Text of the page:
With only two expansion spots left, Phoenix Rising is upping its game to woo Major League Soccer with millennials and Latino fans. But does it really need to leave United Soccer League to succeed?
On August 20, Major League Soccer commissioner Don Garber stepped on a stage before the nation’s sports press to reveal the organization’s choice for the 28th team to join the 21-year-old league, which would eventually be capped at 30 teams.
“Today the moment has arrived,” Garber said. “We’re here to make a landmark announcement for your city, for the sport of soccer in North America and for our league – the fastest growing professional sports league in the world, by the way.”
It was the moment the owners of the Valley’s pro soccer team, Phoenix Rising, had been waiting for since submitting their expansion application bid in January 2017. Only Garber wasn’t making the announcement in Phoenix. The coveted slot would instead go to St. Louis, leaving Phoenix – the largest market among the 12 contenders bidding – once again shut out from U.S. soccer’s top-tier league.
“St. Louis, with its incredibly rich soccer history,” Garber said, nodding to the city’s contribution of players to the National Soccer Hall of Fame and the first World Cup matches in 1930, “not only deserves an MLS team, but it has earned one.”
Alas, a long history in professional soccer is the one thing Phoenix lacks, having only formed Phoenix Rising Football Club, first known as Arizona United, in 2014 – although it’s unclear how much weight MLS gives to that factor. “The process is very subjective,” says Joseph Lowery, a local sportswriter and analyst who also authors a blog, Rising Tactics, covering the team. “There’s not any specific criteria that teams have to meet in order to automatically qualify, so there is some mystery around their vetting process.”
Lowery points out that the Rising can already mark off several check boxes on the list of things MLS tends to consider. “A lot of it has to do with the financial clout of the ownership group,” he says. Check: Rising ownership comprises an eclectic group of millionaires that includes the DJ Diplo, Fall Out Boy bassist Pete Wentz, former Arizona Diamondbacks pitcher Brandon McCarthy and international soccer icon Didier Drogba – not to mention a cadre of local business heavyweights, including former Kona Grill owner and team founder Berke Bakay, and prominent orthopedic surgeons Mark Leber and Christopher Yeung.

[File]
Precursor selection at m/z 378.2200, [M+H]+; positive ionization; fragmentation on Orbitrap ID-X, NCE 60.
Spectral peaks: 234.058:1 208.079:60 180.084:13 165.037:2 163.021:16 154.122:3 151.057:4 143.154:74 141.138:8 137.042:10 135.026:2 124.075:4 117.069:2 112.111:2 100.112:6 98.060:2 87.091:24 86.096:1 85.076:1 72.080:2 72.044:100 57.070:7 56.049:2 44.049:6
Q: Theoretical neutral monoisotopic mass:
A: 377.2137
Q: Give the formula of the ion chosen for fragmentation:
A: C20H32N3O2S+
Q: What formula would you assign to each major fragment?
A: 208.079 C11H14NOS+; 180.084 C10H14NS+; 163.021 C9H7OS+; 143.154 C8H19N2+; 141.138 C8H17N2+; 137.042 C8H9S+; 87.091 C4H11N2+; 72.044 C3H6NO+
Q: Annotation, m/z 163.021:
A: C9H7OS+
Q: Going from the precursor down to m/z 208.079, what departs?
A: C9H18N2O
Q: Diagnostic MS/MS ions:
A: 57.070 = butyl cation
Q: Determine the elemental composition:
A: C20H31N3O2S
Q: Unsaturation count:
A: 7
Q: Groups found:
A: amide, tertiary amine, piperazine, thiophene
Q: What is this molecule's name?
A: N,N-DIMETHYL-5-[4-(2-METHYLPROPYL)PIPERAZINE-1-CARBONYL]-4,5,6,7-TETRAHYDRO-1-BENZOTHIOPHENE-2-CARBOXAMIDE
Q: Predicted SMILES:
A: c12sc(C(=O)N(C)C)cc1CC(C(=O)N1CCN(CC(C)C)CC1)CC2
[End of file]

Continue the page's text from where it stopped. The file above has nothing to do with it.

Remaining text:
“They’re also big on looking for teams and markets that have stadiums specifically designed to play soccer in,” Lowery adds. Check again: Shortly after tending its MLS expansion bid, Phoenix Rising demonstrated its sway by purchasing a 16-acre plot of land from the Salt River-Pima Maricopa Indian Community and building a 6,200-seat pop-up stadium in 52 days – just in time for the 2017 season with its current league, the second-tier United Soccer League (USL). If selected by MLS, the Rising would need to build a larger soccer-specific stadium, but the ownership group already has plans to construct a $250 million, 21,000-seat facility either on that land or on some other prospective site.
“Frankly, we’re already outgrowing our current facility,” says general manager Bobby Dulle, noting that attendance averaged more than 6,100 fans per game last season and has frequently swelled to standing room only since then. “We’ve been over capacity for nearly every home game, going on 14 straight right now.”
Whether Phoenix Rising even needs to join Major League Soccer is a matter of debate in local sports circles. Longtime Valley sportscaster Brad Cesmat notes on his website, Sports360AZ, that the USL has also been adding teams – expanding to include San Diego, Oakland and Baltimore over the next year – and that Phoenix’s young team might be better off growing the brand there “rather than whining about being passed over again by MLS,” which Cesmat feels diminishes the team’s achievements. At press time, the Rising had chalked up a USL record-setting 17 consecutive wins this season.